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I just wrote “5.” but then I saw what was in the harbor today:
as seen with the Bayonne in the background…
and Gorch Fock II , docked in Brooklyn.
USCG barque Eagle, considered a Gorch Fock class barque and originally called Horst Wessel, docked right across the river in Manhattan. Gorch Fock, Eagle, and Peking . . . all built by Blohm and Voss. Check a shoreview from another blog here.
Glad I went down to the water today.
Can October already have arrived? Summer 07 chucked into the memory?
Not a day younger than a century plus a year, the Mary E sails towards the east and soon headed west. Catch her as she heads through the west end of Long Island Sound. By the way, what name goes with the forwardmost sail currently set here?
Other than that this schooner with tanbark sails goes by Gallant and has sailed out of Greenport for decades, I offer nothing. I gather the color came originally from a bath used to preserve sail cloth?
I caught a glimpse of Kalmar Nyckel, Delaware‘s tall ship, the other week as I crossed westward on the Verrazano. Thanks to Daniel for sharing this foto and to Fielding for helping me identify what I saw. It looked tiny as it motored toward Sandy Hook past an anchored tanker. As to sail names here, guess I’ll just have to go to Delaware and take a tour.
was yesterday. I took these fotos before 7 am on that holiday.
Well, I was on my way to work, and not that anyone had the day off around here. Yet, I’m glad to read such a day exists, given how much of the stuff in our lives arrives from across the seas. The last few miles look like this.
Amy (stern) and Brothers McAllister move in. By the way, talking of the holiday of who to recognize, which nation provides 20% of the world’s merchant seafarers? Hint… it has less than 3% of the world’s population.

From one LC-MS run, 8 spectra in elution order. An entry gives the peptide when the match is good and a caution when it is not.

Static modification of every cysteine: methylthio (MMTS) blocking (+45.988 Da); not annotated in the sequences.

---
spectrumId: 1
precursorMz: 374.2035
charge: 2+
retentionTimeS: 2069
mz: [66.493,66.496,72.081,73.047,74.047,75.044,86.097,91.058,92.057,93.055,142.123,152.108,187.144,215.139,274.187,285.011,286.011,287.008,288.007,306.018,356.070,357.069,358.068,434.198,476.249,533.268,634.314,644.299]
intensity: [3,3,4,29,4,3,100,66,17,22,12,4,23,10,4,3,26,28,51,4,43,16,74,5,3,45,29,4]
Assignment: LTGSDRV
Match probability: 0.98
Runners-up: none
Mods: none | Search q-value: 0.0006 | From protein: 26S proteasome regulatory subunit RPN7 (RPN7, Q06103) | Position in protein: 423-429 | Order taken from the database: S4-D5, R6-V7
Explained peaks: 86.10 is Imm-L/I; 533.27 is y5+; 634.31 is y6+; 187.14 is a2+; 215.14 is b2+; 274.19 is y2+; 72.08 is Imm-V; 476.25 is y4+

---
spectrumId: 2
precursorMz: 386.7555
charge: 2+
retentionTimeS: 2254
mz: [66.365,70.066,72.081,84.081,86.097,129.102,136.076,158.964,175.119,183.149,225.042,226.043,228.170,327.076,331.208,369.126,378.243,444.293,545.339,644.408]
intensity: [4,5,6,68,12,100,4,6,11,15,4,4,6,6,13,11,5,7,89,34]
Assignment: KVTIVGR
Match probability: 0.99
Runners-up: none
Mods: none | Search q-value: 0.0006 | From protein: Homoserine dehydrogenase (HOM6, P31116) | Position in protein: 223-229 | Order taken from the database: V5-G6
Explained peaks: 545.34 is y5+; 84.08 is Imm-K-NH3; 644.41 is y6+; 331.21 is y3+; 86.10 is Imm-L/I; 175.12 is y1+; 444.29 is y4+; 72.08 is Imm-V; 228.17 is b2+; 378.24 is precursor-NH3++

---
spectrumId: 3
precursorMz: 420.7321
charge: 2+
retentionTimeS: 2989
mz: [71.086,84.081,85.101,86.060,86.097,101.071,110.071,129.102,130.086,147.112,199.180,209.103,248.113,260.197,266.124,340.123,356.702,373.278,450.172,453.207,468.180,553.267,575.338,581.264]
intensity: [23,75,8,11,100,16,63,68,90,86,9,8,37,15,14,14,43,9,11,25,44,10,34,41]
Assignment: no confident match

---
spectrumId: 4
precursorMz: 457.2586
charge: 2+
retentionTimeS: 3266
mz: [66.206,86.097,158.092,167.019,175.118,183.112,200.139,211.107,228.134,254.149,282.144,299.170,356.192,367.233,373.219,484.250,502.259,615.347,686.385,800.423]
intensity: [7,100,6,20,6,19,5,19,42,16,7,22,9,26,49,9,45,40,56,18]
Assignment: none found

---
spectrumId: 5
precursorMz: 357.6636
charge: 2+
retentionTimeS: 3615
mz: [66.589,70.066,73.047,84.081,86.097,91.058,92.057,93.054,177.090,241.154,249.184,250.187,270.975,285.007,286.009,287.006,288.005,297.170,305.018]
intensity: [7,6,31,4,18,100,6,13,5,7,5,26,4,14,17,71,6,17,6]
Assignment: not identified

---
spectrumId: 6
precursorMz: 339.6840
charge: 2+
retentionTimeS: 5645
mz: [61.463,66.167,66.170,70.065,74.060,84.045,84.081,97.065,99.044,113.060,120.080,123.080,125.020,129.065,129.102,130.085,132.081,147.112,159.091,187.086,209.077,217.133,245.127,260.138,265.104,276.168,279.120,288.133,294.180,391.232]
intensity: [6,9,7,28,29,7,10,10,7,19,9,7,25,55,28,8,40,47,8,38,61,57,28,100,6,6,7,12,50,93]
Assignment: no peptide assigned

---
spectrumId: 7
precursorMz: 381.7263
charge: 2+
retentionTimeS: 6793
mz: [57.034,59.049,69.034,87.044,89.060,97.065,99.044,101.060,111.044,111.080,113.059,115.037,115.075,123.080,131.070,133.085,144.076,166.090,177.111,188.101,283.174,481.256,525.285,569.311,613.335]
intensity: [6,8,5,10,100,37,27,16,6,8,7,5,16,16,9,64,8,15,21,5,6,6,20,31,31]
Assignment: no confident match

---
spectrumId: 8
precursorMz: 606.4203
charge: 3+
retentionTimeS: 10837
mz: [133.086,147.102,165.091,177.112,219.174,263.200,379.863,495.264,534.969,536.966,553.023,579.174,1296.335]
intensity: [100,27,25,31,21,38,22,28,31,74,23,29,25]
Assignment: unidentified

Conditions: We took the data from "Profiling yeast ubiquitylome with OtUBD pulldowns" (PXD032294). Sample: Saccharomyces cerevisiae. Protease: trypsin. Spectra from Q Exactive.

Amy’s on the bitt.
Brothers push dockward.
Answer to the 20%–less than 3% question…. here.
Tis holiday season: September 30 is Estuary Access Day. Support your local estuary. Also, it’s Chile Pepper fiesta. Hug and savor your favorite chile pepper.
Workboats past and present can be as stripped down and unique as some farm trucks I once drove.
Thanks to Brian for this foto of a gundalow from New Hampshire, one of my old ports in New England. Notice the lateen sail and the long oars in locks. Gundalows strike me as sailing scows, but I’ve never had a sense why the name resembles the Venetian canal craft. Were gundalows used elsewhere along the marshes and bays behind barrier beaches of the East Coast?
A rudimentary yard tug, BTU was the official boat of the Greenport workboat component of the maritime festival. The forward house perforated by the stack . . . covers nothing but a Ford Lehman diesel. And no lifelines or bulwarks.
The classy grate on the afterdeck gives access to the stuffing box and bilge. Is that a police uniform worn by the man on the dock?
The self-propelled barge is named Preston. Any guess what the foredeck of Preston transported later that day?
Would you believe three companies of pipers piping and traveling in style? A workparty on a workboat, no doubt.